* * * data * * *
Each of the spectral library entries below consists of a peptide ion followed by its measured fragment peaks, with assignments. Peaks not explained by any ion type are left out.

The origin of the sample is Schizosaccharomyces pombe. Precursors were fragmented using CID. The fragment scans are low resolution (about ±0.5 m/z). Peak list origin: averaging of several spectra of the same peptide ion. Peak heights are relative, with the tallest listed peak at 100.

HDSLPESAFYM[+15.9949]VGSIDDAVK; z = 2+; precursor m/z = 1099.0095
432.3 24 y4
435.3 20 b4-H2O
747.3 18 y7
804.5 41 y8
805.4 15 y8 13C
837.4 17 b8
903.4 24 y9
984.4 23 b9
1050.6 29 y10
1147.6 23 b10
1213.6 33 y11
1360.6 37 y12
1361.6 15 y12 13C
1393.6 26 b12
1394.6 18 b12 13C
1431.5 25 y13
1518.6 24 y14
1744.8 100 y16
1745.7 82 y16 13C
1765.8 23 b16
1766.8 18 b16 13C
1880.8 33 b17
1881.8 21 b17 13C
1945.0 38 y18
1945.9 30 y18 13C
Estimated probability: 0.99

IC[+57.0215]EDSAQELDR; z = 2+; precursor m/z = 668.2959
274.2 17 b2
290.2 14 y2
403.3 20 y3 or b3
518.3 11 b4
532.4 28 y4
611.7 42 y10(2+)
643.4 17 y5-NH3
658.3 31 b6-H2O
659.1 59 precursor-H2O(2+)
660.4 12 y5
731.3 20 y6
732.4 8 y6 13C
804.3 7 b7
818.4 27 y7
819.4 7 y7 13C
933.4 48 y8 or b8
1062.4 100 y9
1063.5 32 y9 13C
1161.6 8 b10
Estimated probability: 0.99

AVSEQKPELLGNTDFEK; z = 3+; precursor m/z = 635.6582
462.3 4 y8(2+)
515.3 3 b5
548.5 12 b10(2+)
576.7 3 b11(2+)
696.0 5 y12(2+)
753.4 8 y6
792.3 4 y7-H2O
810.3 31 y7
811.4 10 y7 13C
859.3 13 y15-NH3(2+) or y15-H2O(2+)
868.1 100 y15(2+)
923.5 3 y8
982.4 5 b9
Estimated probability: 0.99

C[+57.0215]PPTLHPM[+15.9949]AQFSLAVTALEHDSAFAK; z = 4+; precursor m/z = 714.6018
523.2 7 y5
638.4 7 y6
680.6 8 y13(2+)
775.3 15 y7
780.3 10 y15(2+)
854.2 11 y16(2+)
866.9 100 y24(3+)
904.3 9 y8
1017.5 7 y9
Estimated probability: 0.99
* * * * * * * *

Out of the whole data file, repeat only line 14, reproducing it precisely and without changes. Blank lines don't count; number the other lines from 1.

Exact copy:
1213.6 33 y11